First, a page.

New Early-Childhood Institute To Focus on Training
To respond to a shortage of teachers with specialized training in early-childhood education and a lack of coordination among existing training systems, the National Association for the Education of Young Children has launched a new National Institute for Early Childhood Professional Development.
The goal of the effort is to "work more systematically toward developing a more consistent and better quality professional-development system for early-childhood educators spanning the whole range of children from birth through [age] 8," said Sue Bredekamp, the N.A.E.Y.C.'S director of professional development.
Ms. Bredekamp is heading the new institute, which is being funded with a two-year, $425,000 grant from the Carnegie Corporation of New York.
Announcing the institute in the September issue of its journal Young Children, the N.A.E.Y.C. cited research showing that specialized training is a "critical predictor" of high-quality early-childhood programs. "Unless concerted effort is directed toward improving the preparation and stability of the early-childhood workforce, the field will never achieve its goal of ensuring high quality, developmentally appropriate care and education for all children," the association said. A major focus of the effort, the N.A.E.Y.C. stated, is to help unify the "hodgepodge" of existing training paths that are "often not congruent in content or focus."
The group pointed to a shortage of teachers with sufficient preparation to fill vacancies in child-care centers, Head Start programs, public and private preschools, and primary-grade classrooms, "much less to address future needs" as early-childhood programs continue to proliferate.
Few Specialized Certificates
While growing numbers of programs now serve 3-year-olds and more than half of the states serve 4-year-olds in public schools, only half of the states offer specialized early-childhood certification, the group noted.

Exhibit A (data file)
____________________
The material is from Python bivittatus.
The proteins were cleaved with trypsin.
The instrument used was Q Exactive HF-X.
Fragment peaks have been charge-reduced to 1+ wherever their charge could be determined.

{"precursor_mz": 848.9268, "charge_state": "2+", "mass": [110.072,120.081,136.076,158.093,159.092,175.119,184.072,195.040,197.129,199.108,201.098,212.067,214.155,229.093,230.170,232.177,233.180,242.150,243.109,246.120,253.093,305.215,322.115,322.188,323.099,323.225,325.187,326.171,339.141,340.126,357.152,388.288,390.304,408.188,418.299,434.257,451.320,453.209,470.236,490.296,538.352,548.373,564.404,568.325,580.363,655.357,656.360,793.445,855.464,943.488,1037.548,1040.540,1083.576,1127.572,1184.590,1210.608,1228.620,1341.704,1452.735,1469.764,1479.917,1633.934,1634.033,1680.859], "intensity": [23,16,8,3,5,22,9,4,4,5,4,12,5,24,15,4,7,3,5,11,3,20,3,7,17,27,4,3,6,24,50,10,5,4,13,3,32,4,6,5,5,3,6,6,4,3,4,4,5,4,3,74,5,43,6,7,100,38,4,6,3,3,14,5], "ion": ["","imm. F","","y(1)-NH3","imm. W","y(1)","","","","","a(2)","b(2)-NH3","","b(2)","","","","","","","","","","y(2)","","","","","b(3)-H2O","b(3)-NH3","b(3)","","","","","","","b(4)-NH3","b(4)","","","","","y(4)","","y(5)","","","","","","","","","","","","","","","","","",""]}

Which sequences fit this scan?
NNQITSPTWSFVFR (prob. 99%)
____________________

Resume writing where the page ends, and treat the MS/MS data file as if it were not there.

Only those programs in colleges of education affiliated with the National Council for Accreditation of Teacher Education must conform with N.A.E.Y.C. guidelines, it added. Also, many baccalaureate early childhood-education programs "are really add-ons to elementary-education degrees and define early childhood as kindergarten."
In addition, the group noted, many early-childhood professionals are trained in associate-degree programs that lack consistency and rarely are coordinated with four-year degree institutions.
The N.A.E.Y.C. has developed guidelines for associate-degree programs, but there is no system for enforcing them or recognizing institutions that adopt them.
The staffs of child-care centers and preschools, the group noted, get most of their training through non-credit courses or workshops designed to meet state licensing standards. In-service training, it said, varies widely in quality, lacks comprehensiveness, and tends to be to geared to specific work settings.
To address these issues, the institute's plans include:
- Developing standards to improve pre-service and in-service training and exploring a review system for training programs and trainers;
- Working with community leaders to advocate for effective training;
- Developing and distributing information on training models;
- Coordinating N.A.E.Y.C.'S professional-development efforts with those of other groups;
- Advocating for federal and state policies and financial incentives that support an accessible, coordinated early-childhood training system.
Ms. Bredekamp noted that a position statement on early-childhood certification will appear in the November issue of Young Children.
Vol. 11, Issue 09, Page 9